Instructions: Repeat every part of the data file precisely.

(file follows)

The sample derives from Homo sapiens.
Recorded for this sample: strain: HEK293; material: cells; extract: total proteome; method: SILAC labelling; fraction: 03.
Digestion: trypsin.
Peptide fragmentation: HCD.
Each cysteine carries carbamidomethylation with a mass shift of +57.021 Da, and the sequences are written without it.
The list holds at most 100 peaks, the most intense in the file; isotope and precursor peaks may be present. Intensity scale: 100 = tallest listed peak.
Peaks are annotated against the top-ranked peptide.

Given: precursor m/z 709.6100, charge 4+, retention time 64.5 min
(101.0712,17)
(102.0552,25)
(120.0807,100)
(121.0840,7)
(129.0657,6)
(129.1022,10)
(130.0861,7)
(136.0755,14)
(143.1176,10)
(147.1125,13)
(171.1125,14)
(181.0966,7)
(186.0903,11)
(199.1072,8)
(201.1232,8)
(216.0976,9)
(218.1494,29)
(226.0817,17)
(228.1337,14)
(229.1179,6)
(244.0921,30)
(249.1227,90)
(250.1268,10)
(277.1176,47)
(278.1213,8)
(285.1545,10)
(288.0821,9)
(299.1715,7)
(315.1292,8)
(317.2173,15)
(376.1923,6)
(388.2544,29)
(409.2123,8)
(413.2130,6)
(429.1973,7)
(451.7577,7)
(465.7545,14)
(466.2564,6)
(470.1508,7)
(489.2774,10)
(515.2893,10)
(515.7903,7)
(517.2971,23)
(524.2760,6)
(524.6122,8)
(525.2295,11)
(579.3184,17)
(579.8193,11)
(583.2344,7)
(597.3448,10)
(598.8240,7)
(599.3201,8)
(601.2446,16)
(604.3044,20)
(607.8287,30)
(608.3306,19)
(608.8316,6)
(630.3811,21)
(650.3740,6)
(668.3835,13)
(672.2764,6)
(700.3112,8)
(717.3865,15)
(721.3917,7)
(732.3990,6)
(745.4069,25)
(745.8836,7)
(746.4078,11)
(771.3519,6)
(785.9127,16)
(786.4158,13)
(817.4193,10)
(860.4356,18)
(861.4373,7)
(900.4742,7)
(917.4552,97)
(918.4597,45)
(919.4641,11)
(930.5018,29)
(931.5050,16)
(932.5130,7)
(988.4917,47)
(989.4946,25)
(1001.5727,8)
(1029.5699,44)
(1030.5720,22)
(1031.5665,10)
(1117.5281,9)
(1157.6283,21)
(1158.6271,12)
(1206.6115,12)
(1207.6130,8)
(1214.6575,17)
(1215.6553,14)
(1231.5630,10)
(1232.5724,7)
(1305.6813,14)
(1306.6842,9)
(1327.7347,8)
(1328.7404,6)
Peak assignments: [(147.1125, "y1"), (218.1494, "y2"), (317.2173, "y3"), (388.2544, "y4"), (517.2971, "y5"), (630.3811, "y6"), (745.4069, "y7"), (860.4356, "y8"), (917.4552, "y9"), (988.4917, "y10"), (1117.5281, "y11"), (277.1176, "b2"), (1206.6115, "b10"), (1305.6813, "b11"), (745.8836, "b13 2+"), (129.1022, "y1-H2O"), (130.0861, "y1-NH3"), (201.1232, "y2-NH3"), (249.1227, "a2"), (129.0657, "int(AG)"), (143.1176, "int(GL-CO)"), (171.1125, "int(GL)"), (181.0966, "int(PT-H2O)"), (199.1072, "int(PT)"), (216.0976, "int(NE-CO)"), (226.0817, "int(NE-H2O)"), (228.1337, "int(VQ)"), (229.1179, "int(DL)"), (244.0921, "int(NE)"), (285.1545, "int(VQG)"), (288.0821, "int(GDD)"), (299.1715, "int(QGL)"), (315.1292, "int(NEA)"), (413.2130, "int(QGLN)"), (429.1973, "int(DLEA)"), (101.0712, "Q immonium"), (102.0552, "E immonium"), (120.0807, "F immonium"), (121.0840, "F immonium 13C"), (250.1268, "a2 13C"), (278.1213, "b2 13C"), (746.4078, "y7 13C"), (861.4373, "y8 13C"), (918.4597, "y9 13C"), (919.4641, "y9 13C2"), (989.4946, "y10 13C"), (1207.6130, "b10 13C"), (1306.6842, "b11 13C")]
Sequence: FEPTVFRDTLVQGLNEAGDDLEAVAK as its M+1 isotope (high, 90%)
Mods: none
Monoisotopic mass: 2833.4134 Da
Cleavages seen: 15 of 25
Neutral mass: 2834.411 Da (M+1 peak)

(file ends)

The sample derives from Homo sapiens.
Recorded for this sample: strain: HEK293; material: cells; extract: total proteome; method: SILAC labelling; fraction: 03.
Digestion: trypsin.
Peptide fragmentation: HCD.
Each cysteine carries carbamidomethylation with a mass shift of +57.021 Da, and the sequences are written without it.
The list holds at most 100 peaks, the most intense in the file; isotope and precursor peaks may be present. Intensity scale: 100 = tallest listed peak.
Peaks are annotated against the top-ranked peptide.

Given: precursor m/z 709.6100, charge 4+, retention time 64.5 min
(101.0712,17)
(102.0552,25)
(120.0807,100)
(121.0840,7)
(129.0657,6)
(129.1022,10)
(130.0861,7)
(136.0755,14)
(143.1176,10)
(147.1125,13)
(171.1125,14)
(181.0966,7)
(186.0903,11)
(199.1072,8)
(201.1232,8)
(216.0976,9)
(218.1494,29)
(226.0817,17)
(228.1337,14)
(229.1179,6)
(244.0921,30)
(249.1227,90)
(250.1268,10)
(277.1176,47)
(278.1213,8)
(285.1545,10)
(288.0821,9)
(299.1715,7)
(315.1292,8)
(317.2173,15)
(376.1923,6)
(388.2544,29)
(409.2123,8)
(413.2130,6)
(429.1973,7)
(451.7577,7)
(465.7545,14)
(466.2564,6)
(470.1508,7)
(489.2774,10)
(515.2893,10)
(515.7903,7)
(517.2971,23)
(524.2760,6)
(524.6122,8)
(525.2295,11)
(579.3184,17)
(579.8193,11)
(583.2344,7)
(597.3448,10)
(598.8240,7)
(599.3201,8)
(601.2446,16)
(604.3044,20)
(607.8287,30)
(608.3306,19)
(608.8316,6)
(630.3811,21)
(650.3740,6)
(668.3835,13)
(672.2764,6)
(700.3112,8)
(717.3865,15)
(721.3917,7)
(732.3990,6)
(745.4069,25)
(745.8836,7)
(746.4078,11)
(771.3519,6)
(785.9127,16)
(786.4158,13)
(817.4193,10)
(860.4356,18)
(861.4373,7)
(900.4742,7)
(917.4552,97)
(918.4597,45)
(919.4641,11)
(930.5018,29)
(931.5050,16)
(932.5130,7)
(988.4917,47)
(989.4946,25)
(1001.5727,8)
(1029.5699,44)
(1030.5720,22)
(1031.5665,10)
(1117.5281,9)
(1157.6283,21)
(1158.6271,12)
(1206.6115,12)
(1207.6130,8)
(1214.6575,17)
(1215.6553,14)
(1231.5630,10)
(1232.5724,7)
(1305.6813,14)
(1306.6842,9)
(1327.7347,8)
(1328.7404,6)
Peak assignments: [(147.1125, "y1"), (218.1494, "y2"), (317.2173, "y3"), (388.2544, "y4"), (517.2971, "y5"), (630.3811, "y6"), (745.4069, "y7"), (860.4356, "y8"), (917.4552, "y9"), (988.4917, "y10"), (1117.5281, "y11"), (277.1176, "b2"), (1206.6115, "b10"), (1305.6813, "b11"), (745.8836, "b13 2+"), (129.1022, "y1-H2O"), (130.0861, "y1-NH3"), (201.1232, "y2-NH3"), (249.1227, "a2"), (129.0657, "int(AG)"), (143.1176, "int(GL-CO)"), (171.1125, "int(GL)"), (181.0966, "int(PT-H2O)"), (199.1072, "int(PT)"), (216.0976, "int(NE-CO)"), (226.0817, "int(NE-H2O)"), (228.1337, "int(VQ)"), (229.1179, "int(DL)"), (244.0921, "int(NE)"), (285.1545, "int(VQG)"), (288.0821, "int(GDD)"), (299.1715, "int(QGL)"), (315.1292, "int(NEA)"), (413.2130, "int(QGLN)"), (429.1973, "int(DLEA)"), (101.0712, "Q immonium"), (102.0552, "E immonium"), (120.0807, "F immonium"), (121.0840, "F immonium 13C"), (250.1268, "a2 13C"), (278.1213, "b2 13C"), (746.4078, "y7 13C"), (861.4373, "y8 13C"), (918.4597, "y9 13C"), (919.4641, "y9 13C2"), (989.4946, "y10 13C"), (1207.6130, "b10 13C"), (1306.6842, "b11 13C")]
Sequence: FEPTVFRDTLVQGLNEAGDDLEAVAK as its M+1 isotope (high, 90%)
Mods: none
Monoisotopic mass: 2833.4134 Da
Cleavages seen: 15 of 25
Neutral mass: 2834.411 Da (M+1 peak)